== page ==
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Sorry, Charlie


Finance

SORRY, CHARLIE

Financial scamster Charles J. Bazarian (BW--Nov. 15) may be the consummate con man, but he's apparently not the consummate fugitive. On Nov. 26, FBI agents in San Juan, Puerto Rico, nabbed Bazarian, 54, during an afternoon screening of Carlito's Way, in which Al Pacino stars as a Puerto Rican drug dealer trying to go straight.

Bazarian's capture ended an intensive worldwide manhunt that began on Sept. 5, the day after he was to have returned to prison following his daughter's wedding reception in Oklahoma City. On Aug. 31, after revoking his probation for a laundry list of violations and ordering him back to jail, an Oklahoma City federal judge granted Bazarian a 24-hour furlough to attend the wedding unchaperoned by federal agents. The stocky, gregarious Bazarian left the reception with a woman friend but never made it back to jail.

BILLY BLUFF. Bazarian had been released from a prison halfway house in Oklahoma in early 1992 after serving part of a three-year sentence for bank fraud, conspiracy, and other violations involving financial institutions in California, Oklahoma, and Florida as well as the Housing & Urban Development Dept.

When confronted in the theater by five plainclothes agents, Bazarian initially denied being the man they were after, identifying himself as "Billy Something," according to Hector M. Pesquera, assistant special agent-in-charge of the FBI office in San Juan. Pesquera then pulled out a photo of Bazarian and asked: "Do you think this is Billy?" "No," Charlie confessed. "You got me." Dressed in resort garb, Bazarian then launched into a critique of the film, says Bob A. Ricks, agent-in-charge of Oklahoma. "He gave it a poor review and said how unrealistic it was." At the time of his arrest, Bazarian was accompanied by a son, Stephen, and an unidentified Swedish national with whom he was sharing an apartment.

According to Ricks, the search focused on Puerto Rico in early November. Agents figured Bazarian had flown to a destination outside the continental U.S. that didn't require a U.S. passport. Aided by subpoenaed airline records, the hunters narrowed the possibilities to San Juan. The FBI then flooded the city with mug shots of Bazarian: One recipient--described by Pesquera as a "concerned and helpful citizen"--spotted him near the theater and phoned the feds. "You're not going to believe this," the tipster told the agents in San Juan. Ricks said Bazarian had been island-hopping in the Caribbean but lately had apparently begun "to feel very comfortable" in Puerto Rico. That, it seems, was his undoing. "It's usually more difficult when they're moving," says Ricks.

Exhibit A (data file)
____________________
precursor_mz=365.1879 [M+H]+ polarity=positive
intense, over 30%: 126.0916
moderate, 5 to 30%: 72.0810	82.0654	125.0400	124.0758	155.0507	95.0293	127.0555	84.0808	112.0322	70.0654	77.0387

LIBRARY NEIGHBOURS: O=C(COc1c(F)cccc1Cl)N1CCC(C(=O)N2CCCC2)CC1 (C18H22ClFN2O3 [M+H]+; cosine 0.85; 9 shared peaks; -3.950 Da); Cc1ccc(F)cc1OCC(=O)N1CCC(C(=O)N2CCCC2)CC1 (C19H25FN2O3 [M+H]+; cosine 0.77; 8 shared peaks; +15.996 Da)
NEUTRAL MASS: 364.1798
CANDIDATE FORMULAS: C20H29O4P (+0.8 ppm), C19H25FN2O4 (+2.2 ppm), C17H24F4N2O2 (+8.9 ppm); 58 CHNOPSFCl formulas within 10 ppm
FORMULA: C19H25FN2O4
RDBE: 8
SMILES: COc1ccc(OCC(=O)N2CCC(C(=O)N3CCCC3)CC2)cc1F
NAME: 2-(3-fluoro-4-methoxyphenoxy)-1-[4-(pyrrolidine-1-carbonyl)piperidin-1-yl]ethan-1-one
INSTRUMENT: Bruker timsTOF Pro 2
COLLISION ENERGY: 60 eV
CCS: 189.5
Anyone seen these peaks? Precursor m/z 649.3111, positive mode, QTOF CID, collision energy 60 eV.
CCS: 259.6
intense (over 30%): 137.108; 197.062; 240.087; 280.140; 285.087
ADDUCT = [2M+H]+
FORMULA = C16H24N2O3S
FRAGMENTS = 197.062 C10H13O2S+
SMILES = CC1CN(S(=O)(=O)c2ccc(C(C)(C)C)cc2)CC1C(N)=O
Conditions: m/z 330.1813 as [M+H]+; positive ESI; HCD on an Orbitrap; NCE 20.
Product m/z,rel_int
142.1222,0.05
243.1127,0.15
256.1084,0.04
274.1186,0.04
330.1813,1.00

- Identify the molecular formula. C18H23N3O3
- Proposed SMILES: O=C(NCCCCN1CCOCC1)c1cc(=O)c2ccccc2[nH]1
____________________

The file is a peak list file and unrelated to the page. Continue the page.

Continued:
But the saga might not be over yet. At San Juan's Metropolitan Detention Center, awaiting a Nov. 29 appearance before a U.S. magistrate, Bazarian, who has a history of heart trouble, complained of chest pains and attempted suicide by cutting his wrists with a razor. Still, that was enough to get Charlie into Metropolitan Hospital's intensive-care unit. Although Bazarian's lawyer, Robert A. Manchester III, says he has no plans to fight extradition from Puerto Rico, law enforcement officials acknowledge that Bazarian could remain hospitalized indefinitely if his physician certifies he is unfit to travel. That now seems likely. Manchester says Bazarian was scheduled for heart bypass surgery on Dec. 2.

An all-expenses-paid semiprivate hospital room in San Juan might not be Charlie Bazarian's idea of paradise. But it is no doubt preferable to the musty jail cell awaiting him on the mainland.Phillip L. Zweig in New York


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